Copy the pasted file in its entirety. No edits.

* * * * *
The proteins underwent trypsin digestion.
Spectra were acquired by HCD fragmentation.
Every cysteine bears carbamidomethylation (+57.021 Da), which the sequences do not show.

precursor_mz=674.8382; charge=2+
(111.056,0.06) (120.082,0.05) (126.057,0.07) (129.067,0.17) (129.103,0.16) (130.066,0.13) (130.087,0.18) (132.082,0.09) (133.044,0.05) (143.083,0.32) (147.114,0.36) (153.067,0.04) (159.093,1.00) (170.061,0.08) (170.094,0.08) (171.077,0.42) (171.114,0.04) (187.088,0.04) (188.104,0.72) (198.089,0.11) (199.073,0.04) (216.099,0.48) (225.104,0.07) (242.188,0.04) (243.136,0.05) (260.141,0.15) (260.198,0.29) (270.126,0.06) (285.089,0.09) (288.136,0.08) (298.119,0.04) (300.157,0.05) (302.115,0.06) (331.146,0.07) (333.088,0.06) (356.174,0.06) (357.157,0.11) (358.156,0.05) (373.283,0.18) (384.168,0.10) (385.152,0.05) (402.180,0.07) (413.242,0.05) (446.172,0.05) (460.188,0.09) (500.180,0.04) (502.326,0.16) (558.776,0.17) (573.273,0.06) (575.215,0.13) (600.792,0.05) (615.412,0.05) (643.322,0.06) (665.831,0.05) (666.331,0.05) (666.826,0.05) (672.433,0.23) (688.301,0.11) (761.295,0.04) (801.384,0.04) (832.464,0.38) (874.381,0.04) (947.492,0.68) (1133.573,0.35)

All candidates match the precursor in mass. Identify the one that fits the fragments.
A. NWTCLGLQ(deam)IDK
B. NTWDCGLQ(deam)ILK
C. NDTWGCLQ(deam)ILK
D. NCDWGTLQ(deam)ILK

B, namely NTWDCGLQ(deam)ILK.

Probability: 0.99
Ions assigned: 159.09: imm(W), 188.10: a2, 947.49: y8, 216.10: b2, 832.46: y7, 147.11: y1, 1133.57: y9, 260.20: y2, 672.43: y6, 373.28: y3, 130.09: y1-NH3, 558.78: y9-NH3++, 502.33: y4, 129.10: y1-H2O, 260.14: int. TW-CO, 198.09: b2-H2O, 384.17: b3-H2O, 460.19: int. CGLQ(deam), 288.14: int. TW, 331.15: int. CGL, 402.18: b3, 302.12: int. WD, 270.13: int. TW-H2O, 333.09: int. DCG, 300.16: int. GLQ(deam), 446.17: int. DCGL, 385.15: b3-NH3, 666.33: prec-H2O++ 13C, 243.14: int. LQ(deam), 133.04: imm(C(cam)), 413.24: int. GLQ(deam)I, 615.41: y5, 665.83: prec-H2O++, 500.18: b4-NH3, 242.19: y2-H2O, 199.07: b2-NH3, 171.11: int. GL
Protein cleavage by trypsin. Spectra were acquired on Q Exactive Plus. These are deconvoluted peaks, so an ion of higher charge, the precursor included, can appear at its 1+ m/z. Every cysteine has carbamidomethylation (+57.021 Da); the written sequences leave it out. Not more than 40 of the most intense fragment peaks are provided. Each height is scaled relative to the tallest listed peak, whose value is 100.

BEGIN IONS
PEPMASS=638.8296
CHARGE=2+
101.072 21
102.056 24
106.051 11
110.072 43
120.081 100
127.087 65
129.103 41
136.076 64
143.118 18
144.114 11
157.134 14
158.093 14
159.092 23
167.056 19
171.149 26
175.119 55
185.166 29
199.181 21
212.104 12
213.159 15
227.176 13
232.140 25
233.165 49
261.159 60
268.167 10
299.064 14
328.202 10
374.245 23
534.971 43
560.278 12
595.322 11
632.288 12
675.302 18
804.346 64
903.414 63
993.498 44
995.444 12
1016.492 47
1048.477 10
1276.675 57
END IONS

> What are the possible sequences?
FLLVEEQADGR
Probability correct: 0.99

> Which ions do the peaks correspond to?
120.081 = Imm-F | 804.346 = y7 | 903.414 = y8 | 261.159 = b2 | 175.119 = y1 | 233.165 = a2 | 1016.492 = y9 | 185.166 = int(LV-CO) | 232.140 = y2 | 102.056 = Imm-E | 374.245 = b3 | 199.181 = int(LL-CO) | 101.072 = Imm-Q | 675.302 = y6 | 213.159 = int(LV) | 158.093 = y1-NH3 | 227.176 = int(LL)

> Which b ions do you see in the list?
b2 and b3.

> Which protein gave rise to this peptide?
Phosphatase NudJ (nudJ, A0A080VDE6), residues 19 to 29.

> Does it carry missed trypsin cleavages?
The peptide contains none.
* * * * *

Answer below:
The proteins underwent trypsin digestion.
Spectra were acquired by HCD fragmentation.
Every cysteine bears carbamidomethylation (+57.021 Da), which the sequences do not show.

precursor_mz=674.8382; charge=2+
(111.056,0.06) (120.082,0.05) (126.057,0.07) (129.067,0.17) (129.103,0.16) (130.066,0.13) (130.087,0.18) (132.082,0.09) (133.044,0.05) (143.083,0.32) (147.114,0.36) (153.067,0.04) (159.093,1.00) (170.061,0.08) (170.094,0.08) (171.077,0.42) (171.114,0.04) (187.088,0.04) (188.104,0.72) (198.089,0.11) (199.073,0.04) (216.099,0.48) (225.104,0.07) (242.188,0.04) (243.136,0.05) (260.141,0.15) (260.198,0.29) (270.126,0.06) (285.089,0.09) (288.136,0.08) (298.119,0.04) (300.157,0.05) (302.115,0.06) (331.146,0.07) (333.088,0.06) (356.174,0.06) (357.157,0.11) (358.156,0.05) (373.283,0.18) (384.168,0.10) (385.152,0.05) (402.180,0.07) (413.242,0.05) (446.172,0.05) (460.188,0.09) (500.180,0.04) (502.326,0.16) (558.776,0.17) (573.273,0.06) (575.215,0.13) (600.792,0.05) (615.412,0.05) (643.322,0.06) (665.831,0.05) (666.331,0.05) (666.826,0.05) (672.433,0.23) (688.301,0.11) (761.295,0.04) (801.384,0.04) (832.464,0.38) (874.381,0.04) (947.492,0.68) (1133.573,0.35)

All candidates match the precursor in mass. Identify the one that fits the fragments.
A. NWTCLGLQ(deam)IDK
B. NTWDCGLQ(deam)ILK
C. NDTWGCLQ(deam)ILK
D. NCDWGTLQ(deam)ILK

B, namely NTWDCGLQ(deam)ILK.

Probability: 0.99
Ions assigned: 159.09: imm(W), 188.10: a2, 947.49: y8, 216.10: b2, 832.46: y7, 147.11: y1, 1133.57: y9, 260.20: y2, 672.43: y6, 373.28: y3, 130.09: y1-NH3, 558.78: y9-NH3++, 502.33: y4, 129.10: y1-H2O, 260.14: int. TW-CO, 198.09: b2-H2O, 384.17: b3-H2O, 460.19: int. CGLQ(deam), 288.14: int. TW, 331.15: int. CGL, 402.18: b3, 302.12: int. WD, 270.13: int. TW-H2O, 333.09: int. DCG, 300.16: int. GLQ(deam), 446.17: int. DCGL, 385.15: b3-NH3, 666.33: prec-H2O++ 13C, 243.14: int. LQ(deam), 133.04: imm(C(cam)), 413.24: int. GLQ(deam)I, 615.41: y5, 665.83: prec-H2O++, 500.18: b4-NH3, 242.19: y2-H2O, 199.07: b2-NH3, 171.11: int. GL
Protein cleavage by trypsin. Spectra were acquired on Q Exactive Plus. These are deconvoluted peaks, so an ion of higher charge, the precursor included, can appear at its 1+ m/z. Every cysteine has carbamidomethylation (+57.021 Da); the written sequences leave it out. Not more than 40 of the most intense fragment peaks are provided. Each height is scaled relative to the tallest listed peak, whose value is 100.

BEGIN IONS
PEPMASS=638.8296
CHARGE=2+
101.072 21
102.056 24
106.051 11
110.072 43
120.081 100
127.087 65
129.103 41
136.076 64
143.118 18
144.114 11
157.134 14
158.093 14
159.092 23
167.056 19
171.149 26
175.119 55
185.166 29
199.181 21
212.104 12
213.159 15
227.176 13
232.140 25
233.165 49
261.159 60
268.167 10
299.064 14
328.202 10
374.245 23
534.971 43
560.278 12
595.322 11
632.288 12
675.302 18
804.346 64
903.414 63
993.498 44
995.444 12
1016.492 47
1048.477 10
1276.675 57
END IONS

> What are the possible sequences?
FLLVEEQADGR
Probability correct: 0.99

> Which ions do the peaks correspond to?
120.081 = Imm-F | 804.346 = y7 | 903.414 = y8 | 261.159 = b2 | 175.119 = y1 | 233.165 = a2 | 1016.492 = y9 | 185.166 = int(LV-CO) | 232.140 = y2 | 102.056 = Imm-E | 374.245 = b3 | 199.181 = int(LL-CO) | 101.072 = Imm-Q | 675.302 = y6 | 213.159 = int(LV) | 158.093 = y1-NH3 | 227.176 = int(LL)

> Which b ions do you see in the list?
b2 and b3.

> Which protein gave rise to this peptide?
Phosphatase NudJ (nudJ, A0A080VDE6), residues 19 to 29.

> Does it carry missed trypsin cleavages?
The peptide contains none.